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Women art workers and the Arts and Crafts movement$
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Zoë Thomas

Print publication date: 2020

Print ISBN-13: 9781526140432

Published to Manchester Scholarship Online: January 2021

DOI: 10.7765/9781526140449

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‘Artistic’ businesses and ‘medieval’ workshops

‘Artistic’ businesses and ‘medieval’ workshops

Chapter:
(p.151) 4 ‘Artistic’ businesses and ‘medieval’ workshops
Source:
Women art workers and the Arts and Crafts movement
Author(s):

Zoë Thomas

Publisher:
Manchester University Press
DOI:10.7765/9781526140449.00009

This chapter provides the first account of the network of Arts and Crafts women who established independent ‘artistic’ businesses where they designed, made, and sold work. Firstly, the chapter unveils that central to the making of ‘authentic’ artistic masculinities during this era was the idea of the ‘medieval’ workshop. The range of workshops and businesses women established, and the breadth of interest, is delineated in the second part. The most important negotiation which permitted the establishment of such businesses concerned the creation of a respectable identity in the face of competing demands, and this topic is addressed in the final section. Women had tripartite existences: as well as continually legitimising their positions as business owners and art workers, they had to maintain positions as middle-class women. Throughout the chapter engrained narratives which position male cultural production as the nexus around which interest in the Arts and Crafts, design, urban modernity, medievalism, and England’s artistic reputation coalesced, are challenged. These businesses became critical sites where ideas about gender, art, expertise, and commerce were reworked, enabling a network of women to play an influential part in disseminating the ethos of the Arts and Crafts across new local, national, and international spheres of influence.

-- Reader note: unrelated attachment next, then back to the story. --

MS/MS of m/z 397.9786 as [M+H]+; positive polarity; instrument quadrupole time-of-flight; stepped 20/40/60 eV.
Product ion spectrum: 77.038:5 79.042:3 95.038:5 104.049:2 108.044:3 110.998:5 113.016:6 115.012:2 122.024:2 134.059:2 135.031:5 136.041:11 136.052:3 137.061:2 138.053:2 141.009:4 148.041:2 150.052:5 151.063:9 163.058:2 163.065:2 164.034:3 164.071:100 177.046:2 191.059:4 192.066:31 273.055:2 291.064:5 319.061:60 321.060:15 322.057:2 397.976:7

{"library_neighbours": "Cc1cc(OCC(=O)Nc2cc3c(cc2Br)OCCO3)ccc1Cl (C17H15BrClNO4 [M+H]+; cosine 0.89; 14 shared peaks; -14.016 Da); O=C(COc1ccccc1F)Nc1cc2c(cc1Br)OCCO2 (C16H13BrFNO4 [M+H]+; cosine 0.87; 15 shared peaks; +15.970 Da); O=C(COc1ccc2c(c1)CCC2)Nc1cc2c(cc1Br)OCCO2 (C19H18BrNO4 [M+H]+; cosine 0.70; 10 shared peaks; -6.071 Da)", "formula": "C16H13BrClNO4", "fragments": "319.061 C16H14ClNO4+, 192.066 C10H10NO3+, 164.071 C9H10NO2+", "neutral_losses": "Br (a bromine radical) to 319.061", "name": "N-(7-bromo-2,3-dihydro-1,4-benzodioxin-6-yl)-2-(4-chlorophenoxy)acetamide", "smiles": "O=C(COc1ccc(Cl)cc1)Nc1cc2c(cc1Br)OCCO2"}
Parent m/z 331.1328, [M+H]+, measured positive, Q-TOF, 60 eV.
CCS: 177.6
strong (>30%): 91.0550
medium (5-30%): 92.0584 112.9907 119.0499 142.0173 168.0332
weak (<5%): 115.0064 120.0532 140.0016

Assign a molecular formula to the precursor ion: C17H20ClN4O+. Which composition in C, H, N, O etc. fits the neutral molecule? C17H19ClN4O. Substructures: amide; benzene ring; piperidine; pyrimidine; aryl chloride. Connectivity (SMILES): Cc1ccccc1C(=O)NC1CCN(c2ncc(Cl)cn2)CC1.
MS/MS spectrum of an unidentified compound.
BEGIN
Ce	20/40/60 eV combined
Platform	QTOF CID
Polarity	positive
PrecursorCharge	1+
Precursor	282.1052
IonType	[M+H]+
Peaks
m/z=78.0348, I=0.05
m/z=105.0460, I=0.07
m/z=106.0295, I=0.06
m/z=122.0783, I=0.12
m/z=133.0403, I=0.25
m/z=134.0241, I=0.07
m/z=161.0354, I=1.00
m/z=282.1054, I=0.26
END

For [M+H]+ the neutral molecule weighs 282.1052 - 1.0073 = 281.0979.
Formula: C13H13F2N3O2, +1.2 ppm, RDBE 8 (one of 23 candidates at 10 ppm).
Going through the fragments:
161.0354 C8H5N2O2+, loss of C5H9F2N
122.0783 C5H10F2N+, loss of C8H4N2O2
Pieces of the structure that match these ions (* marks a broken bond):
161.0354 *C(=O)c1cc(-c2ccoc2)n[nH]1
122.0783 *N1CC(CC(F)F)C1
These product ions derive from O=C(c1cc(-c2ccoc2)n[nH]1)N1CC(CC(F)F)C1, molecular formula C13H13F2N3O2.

Keywords:   businesses, workshops, entrepreneurships, shops, respectability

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